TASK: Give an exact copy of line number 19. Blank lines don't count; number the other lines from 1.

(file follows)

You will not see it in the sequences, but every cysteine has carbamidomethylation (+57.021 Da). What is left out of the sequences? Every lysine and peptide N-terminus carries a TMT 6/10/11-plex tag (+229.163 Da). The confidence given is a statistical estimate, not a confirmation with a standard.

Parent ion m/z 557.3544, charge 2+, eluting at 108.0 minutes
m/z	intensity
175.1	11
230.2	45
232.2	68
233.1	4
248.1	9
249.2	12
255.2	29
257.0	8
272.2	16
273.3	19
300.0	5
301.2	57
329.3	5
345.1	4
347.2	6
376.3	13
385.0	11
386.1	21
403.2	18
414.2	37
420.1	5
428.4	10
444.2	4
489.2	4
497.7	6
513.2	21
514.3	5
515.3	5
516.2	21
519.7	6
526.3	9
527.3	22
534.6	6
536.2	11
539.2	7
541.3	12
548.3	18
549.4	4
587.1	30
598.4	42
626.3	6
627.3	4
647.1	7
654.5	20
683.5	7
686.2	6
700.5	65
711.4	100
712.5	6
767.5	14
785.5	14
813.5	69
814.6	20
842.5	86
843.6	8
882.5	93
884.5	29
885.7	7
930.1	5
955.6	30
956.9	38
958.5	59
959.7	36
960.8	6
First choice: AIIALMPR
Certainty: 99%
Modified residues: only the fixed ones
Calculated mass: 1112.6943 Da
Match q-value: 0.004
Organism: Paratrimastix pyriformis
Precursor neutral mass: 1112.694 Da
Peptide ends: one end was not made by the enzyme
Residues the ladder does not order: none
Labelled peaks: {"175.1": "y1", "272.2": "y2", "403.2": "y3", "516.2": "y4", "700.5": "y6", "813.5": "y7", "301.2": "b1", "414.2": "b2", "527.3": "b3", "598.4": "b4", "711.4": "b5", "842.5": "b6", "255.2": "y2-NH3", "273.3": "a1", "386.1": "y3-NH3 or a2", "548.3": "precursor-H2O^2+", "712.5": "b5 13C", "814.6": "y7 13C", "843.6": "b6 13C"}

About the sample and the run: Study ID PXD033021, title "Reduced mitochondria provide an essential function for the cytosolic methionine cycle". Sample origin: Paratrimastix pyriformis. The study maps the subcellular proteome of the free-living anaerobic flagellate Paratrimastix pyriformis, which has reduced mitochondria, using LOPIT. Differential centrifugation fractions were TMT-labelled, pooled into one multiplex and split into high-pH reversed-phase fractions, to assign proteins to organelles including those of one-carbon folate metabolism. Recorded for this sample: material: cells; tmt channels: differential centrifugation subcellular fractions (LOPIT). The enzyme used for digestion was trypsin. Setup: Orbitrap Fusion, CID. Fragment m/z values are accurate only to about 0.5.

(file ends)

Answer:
376.3	13